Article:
VIDEO: Watch How This Robot Learns To Recognise Human Actions And Emotions

Science

The robot can now spot signs of depression and aggressive behaviour in the hope that robots like him will be able to help people living with the condition, researchers said.

Written By Press Trust Of India | Mumbai | Updated On:

A team led by an Indian-origin researcher has trained a robot to spot the signs of dementia by watching popular British soap opera, Emmerdale, with the hope to help people living with the neurodegenerative condition.

Robbie, developed by researchers at Edge Hill University in the UK, watched over 13 episodes of Emmerdale, featuring the storyline of dementia sufferer Ashley Thomas.

The robot can now spot signs of depression and aggressive behaviour in the hope that robots like him will be able to help people living with the condition, researchers said.

"There are 46.8 million people living with dementia and this is set to rise to 115.4 million in 2050," said Ardhendu Behera, Senior Lecturer at Edge Hill University, who led the project with three students.

"Depression and aggressive behaviour are often the most upsetting and challenging symptoms for those closest to the person living with the condition," Behera said.

Currently, the only ways to monitor and manage dementia is by direct observation which is labour intensive, time-consuming and can be costly from a care perspective, researchers said.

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Another way is to use wearable bio-sensing devices, they said.

"Monitoring and recognition is still very much in its infancy and we believe Robbie is the first robot to use vision-based recognition to recognise four behaviours; aggressive, depressive, happy and neutral," Behera said.

The team chose the Emmerdale episodes as the Alzheimer's Society described them as a 'realistic portrayal' of the condition, researchers said.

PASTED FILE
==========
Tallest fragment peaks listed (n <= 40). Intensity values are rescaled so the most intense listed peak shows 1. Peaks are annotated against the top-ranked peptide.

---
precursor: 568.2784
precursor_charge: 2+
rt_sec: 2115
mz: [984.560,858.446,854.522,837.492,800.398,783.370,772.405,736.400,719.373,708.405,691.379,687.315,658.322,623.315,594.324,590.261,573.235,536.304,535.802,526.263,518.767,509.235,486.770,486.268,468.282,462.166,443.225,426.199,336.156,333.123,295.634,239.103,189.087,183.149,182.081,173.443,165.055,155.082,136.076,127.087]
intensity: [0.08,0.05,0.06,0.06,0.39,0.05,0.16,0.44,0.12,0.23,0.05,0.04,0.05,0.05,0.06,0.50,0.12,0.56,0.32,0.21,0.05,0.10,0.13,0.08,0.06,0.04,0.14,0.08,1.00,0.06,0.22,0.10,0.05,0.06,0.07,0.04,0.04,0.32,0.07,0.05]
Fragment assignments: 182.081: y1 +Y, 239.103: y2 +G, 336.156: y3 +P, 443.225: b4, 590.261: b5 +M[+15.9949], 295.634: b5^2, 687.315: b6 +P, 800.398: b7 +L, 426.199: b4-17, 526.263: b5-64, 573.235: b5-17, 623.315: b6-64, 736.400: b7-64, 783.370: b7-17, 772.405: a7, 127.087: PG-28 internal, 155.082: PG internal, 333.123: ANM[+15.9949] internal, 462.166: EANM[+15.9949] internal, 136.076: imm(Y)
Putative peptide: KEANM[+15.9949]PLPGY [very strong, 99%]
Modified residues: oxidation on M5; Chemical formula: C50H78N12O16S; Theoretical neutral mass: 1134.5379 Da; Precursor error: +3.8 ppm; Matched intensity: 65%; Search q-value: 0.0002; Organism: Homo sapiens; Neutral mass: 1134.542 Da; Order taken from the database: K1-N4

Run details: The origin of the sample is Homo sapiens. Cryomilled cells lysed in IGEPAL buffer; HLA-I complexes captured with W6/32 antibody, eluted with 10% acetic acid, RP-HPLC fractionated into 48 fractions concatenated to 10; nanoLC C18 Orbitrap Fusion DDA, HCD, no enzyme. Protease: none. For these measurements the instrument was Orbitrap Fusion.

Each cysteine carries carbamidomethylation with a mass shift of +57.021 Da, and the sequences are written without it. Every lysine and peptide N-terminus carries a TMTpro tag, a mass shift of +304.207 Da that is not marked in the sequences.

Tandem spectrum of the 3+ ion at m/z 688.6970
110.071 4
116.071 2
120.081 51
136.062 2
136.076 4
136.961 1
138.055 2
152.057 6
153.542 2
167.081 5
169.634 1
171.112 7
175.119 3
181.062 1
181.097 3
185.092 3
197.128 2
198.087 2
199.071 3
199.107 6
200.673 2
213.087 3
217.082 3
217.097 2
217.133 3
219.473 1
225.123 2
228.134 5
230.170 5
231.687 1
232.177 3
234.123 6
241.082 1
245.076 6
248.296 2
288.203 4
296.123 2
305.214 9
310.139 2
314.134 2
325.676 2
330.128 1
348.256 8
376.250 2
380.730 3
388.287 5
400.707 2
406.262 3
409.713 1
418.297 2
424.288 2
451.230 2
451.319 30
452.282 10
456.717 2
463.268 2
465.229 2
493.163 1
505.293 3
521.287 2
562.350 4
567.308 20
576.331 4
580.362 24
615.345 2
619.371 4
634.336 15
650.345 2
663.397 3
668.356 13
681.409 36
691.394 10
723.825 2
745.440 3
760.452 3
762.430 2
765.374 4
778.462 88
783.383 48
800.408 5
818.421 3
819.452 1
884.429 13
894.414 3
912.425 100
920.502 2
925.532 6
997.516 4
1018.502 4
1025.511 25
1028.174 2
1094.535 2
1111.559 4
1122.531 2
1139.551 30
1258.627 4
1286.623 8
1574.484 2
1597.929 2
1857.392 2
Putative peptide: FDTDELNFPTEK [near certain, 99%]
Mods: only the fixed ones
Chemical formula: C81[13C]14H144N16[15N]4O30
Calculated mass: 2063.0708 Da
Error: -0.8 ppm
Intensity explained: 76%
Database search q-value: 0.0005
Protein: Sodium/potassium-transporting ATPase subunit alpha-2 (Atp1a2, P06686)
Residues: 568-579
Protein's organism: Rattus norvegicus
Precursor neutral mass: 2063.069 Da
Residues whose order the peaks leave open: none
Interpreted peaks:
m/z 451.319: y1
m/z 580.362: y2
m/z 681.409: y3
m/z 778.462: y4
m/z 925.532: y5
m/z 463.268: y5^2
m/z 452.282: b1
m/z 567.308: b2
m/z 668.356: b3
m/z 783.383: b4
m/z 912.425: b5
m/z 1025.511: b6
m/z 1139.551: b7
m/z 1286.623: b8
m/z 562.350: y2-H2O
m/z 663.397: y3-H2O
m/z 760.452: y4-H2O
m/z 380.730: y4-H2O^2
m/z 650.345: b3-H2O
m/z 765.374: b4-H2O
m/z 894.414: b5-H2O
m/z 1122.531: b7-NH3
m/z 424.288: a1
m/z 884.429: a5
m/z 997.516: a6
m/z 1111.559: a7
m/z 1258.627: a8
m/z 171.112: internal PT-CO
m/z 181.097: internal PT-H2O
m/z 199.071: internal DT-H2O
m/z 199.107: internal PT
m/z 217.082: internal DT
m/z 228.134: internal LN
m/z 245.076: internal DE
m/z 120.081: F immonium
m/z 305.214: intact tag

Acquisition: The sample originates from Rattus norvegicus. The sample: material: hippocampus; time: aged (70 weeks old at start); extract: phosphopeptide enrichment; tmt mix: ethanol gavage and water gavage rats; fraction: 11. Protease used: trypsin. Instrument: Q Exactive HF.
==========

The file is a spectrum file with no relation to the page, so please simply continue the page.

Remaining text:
They broke the 35-minute-long episodes featuring Ashley into 65,082 images, teaching Robbie to recognise facial expressions and body language.

"The aim is for Robbie and robots like him to look for clues as to when the person might be beginning to show aggressive behaviour and perhaps offer a distraction to help them calm down," said third-year-student Zachary Wharton added.

"It might be through playing music or showing a video, talking to them. The potential use of robots is huge as they can not only with the daily routine of a sufferer for friends and family but could potentially intervene in situations to help," Wharton said.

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In test situations Robbie was highly accurate at identifying aggressive and depressive behaviour when compared to happy and neutral behaviour.

Ardhendu has presented the research to Alzheimer's Research UK, palliative care organisations, the IEEE -- the world's largest technical professional organisation for advancing technology --  and other universities.

Through previous projects Robbie has already been trained to recognise over 80 common objects, human actions and emotions.

The robot can be used as a companion to the young and old following anything from how many times they have a drink and take medication to how active they are, researchers said.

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